Farms.com Home   News

USDA Reports on Rising Land Values and County-Level Cash Rent Estimates for Nebraska in 2021

USDA Reports on Rising Land Values and County-Level Cash Rent Estimates for Nebraska in 2021

By Jim Jansen and Jeffrey Stokes

Recent findings from the USDA-National Agricultural Statistics Service reported Nebraska’s farm real estate value, which incorporates the average value of all agricultural land and buildings in 2021, increased by 11% to an average of $3,100 per acre (Figure 1). This marks a $310 per-acre increase year-over-year from the prior period (USDA-NASS 2021a). Overall, Nebraska saw the second highest percentage increase in the nation for rising farm real estate values by state. The improvement in real estate values follow the rise in commodity prices for corn, soybeans and wheat.

Many land industry participants and investors engaged in purchasing agricultural land have capitalized on the ability to secure fixed-term debt at historically low interest rates. Coupling these rates with stronger commodity margins for many crops fueled the increase in farm real estate value. Cropland values in 2021 for Nebraska rose by 13.8%, to an average of $4,960 per acre (USDA-NASS 2021a). The increase in cropland values were reported as the second highest in the nation. Kansas led the nation with an increase of 13.9% to an average of $2,370 per acre (USDA-NASS 2021a).

Pasture values increased at the much lower rate of 3.8% year-over-year to an average of $1,080 per acre (USDA-NASS 2021a). Cattle producers faced higher feed expenses in 2021 coupled with extensive drought during the grazing season across much of the western United States. These factors impacted the margins experienced by many operators, which were reflected in more gradual increases in pasture values across most of the U.S..

The USDA-National Agricultural Statistics service also reported on county-level cash rent estimates for the 2021 growing season (USDA-NASS 2021b). These estimates include cash rent averages for non-irrigated and irrigated cropland, in addition to pasture, on a per-acre basis. Differences in non-irrigated cropland rental rates in Nebraska are attributable to differences in soil type, rainfall, yield expectations and general competitiveness of different counties (Figure 2). Counties noted without an average appear in white and did not have enough responses returned by survey members to estimate a rate. These areas might also be in a portion of Nebraska where there may not be very many acres of non-irrigated cropland.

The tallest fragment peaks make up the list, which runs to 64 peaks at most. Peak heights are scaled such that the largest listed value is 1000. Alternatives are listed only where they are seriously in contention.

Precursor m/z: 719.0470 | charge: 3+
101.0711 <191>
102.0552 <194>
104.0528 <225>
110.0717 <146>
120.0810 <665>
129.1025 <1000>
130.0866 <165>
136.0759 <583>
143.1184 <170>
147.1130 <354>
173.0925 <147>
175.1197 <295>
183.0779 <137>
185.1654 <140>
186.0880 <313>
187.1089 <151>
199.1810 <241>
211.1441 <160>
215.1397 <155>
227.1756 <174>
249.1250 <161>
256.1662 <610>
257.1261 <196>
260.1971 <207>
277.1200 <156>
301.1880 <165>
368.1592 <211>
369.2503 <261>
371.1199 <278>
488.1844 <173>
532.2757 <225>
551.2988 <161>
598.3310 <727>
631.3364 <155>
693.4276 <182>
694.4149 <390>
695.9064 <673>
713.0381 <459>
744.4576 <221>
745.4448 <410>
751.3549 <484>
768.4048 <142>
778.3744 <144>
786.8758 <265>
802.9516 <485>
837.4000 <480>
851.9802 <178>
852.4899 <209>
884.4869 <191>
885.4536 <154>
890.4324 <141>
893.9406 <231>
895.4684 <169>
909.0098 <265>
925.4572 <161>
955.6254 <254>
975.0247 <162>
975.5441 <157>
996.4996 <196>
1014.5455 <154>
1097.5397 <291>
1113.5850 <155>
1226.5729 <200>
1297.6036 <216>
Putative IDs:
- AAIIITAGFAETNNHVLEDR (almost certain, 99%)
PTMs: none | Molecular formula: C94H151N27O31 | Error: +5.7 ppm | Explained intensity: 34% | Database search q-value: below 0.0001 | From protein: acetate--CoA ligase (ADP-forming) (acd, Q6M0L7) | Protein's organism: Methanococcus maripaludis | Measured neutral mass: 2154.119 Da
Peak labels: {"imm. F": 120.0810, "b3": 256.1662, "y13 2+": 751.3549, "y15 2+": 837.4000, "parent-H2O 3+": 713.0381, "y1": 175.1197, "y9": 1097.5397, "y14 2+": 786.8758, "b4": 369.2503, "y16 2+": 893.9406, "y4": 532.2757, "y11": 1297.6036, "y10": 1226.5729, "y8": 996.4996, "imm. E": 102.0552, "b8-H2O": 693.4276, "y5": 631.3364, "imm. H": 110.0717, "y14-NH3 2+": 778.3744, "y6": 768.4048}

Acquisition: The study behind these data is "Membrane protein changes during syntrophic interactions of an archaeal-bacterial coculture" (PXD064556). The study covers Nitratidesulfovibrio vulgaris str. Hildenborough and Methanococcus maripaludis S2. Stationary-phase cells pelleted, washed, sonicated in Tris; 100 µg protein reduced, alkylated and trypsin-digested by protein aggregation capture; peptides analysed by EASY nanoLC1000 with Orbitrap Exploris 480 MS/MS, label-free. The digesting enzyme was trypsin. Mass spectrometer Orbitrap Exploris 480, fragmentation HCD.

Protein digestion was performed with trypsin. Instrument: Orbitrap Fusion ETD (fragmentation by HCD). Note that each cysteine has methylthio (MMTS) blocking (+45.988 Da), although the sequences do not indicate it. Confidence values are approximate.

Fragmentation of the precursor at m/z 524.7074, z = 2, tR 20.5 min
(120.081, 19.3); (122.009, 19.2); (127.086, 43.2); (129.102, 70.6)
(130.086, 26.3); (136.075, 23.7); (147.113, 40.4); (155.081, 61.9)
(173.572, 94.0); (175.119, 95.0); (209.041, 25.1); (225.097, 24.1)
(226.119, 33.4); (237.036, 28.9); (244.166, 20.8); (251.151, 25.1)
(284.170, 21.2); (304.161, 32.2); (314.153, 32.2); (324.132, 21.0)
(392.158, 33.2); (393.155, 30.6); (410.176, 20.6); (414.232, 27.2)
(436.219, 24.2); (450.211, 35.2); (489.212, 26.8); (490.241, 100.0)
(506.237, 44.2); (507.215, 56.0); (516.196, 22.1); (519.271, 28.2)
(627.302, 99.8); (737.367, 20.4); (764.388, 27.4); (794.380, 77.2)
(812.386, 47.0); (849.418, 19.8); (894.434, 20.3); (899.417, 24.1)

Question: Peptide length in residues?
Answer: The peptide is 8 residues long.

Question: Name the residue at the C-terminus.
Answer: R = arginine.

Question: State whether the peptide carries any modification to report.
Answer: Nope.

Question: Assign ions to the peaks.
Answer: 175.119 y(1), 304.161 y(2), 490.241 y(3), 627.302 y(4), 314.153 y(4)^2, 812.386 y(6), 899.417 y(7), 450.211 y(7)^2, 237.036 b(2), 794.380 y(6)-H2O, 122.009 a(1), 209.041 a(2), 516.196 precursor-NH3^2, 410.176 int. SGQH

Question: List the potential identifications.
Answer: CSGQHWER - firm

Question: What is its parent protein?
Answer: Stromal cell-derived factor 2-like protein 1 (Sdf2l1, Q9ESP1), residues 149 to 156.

Irrigated cash rental rates for 2021 also reflect similar trends to the non-irrigated cropland (Figure 3). Higher rental rates tend to be reported in the eastern half of the state relative to the western half. Portions of southeast, north central and western Nebraska with lower numbers of irrigated acres also did not report rates. The irrigated cash rental rates represent a weighted average between the proportion of center pivot and gravity or flood irrigated acres. Reported irrigated rental rates also assume that the landlord owns the entire irrigation system on the leased property. Rates may be adjusted to reflect cases where the tenant provides a portion of the irrigation system.

Pasture or range land cash rental rates across Nebraska reflect the difference in productivity, stocking rates and market competitiveness (Figure 3). Reported pasture rates indicated the typical summer grazing rates. Off-season grazing rates during the fall, winter or during spring calving may be adjusted to reflect differences in forage quality or other market factors.

Additional details on the USDA-National Agricultural Statistics Service land values and cash rental publications may be found via the reference section of this article.  

Figure 1.  2021 Farm Real Estate Values by State

usda-reports

Source:  Land Values 2021 Summary; USDA-National Agricultural Statistics Service, August 2021.  

Figure 2.  2021 Nebraska Non-Irrigated Cropland Cash Rent Paid Per Acre

usda-reports

Source:  2021 Nebraska Cash Rents by County; USDA-National Agricultural Statistics Service, August 27, 2021.  

Figure 3.  2021 Nebraska Irrigated Cropland Cash Rent Paid Per Acre 

usda-reports

Source:  2021 Nebraska Cash Rents by County; USDA-National Agricultural Statistics Service, August 27, 2021.  

Figure 4.  2021 Nebraska Pasture Cash Rent Paid Per Acre

usda-reports

Source:  2021 Nebraska Cash Rents by County; USDA-National Agricultural Statistics Service, August 27, 2021.

Source : unl.edu

Trending Video

#FacesofFarming - Jeff Ewen

Video: #FacesofFarming - Jeff Ewen


Jeff is a fourth generation farmer operating just outside of Riverhurst, Saskatchewan. Together with his family, he grows a variety of different crops on both dry and irrigated land. With more than 10 years' experience, he has seen firsthand the significant impact that irrigation has had on crop yields and sustainability.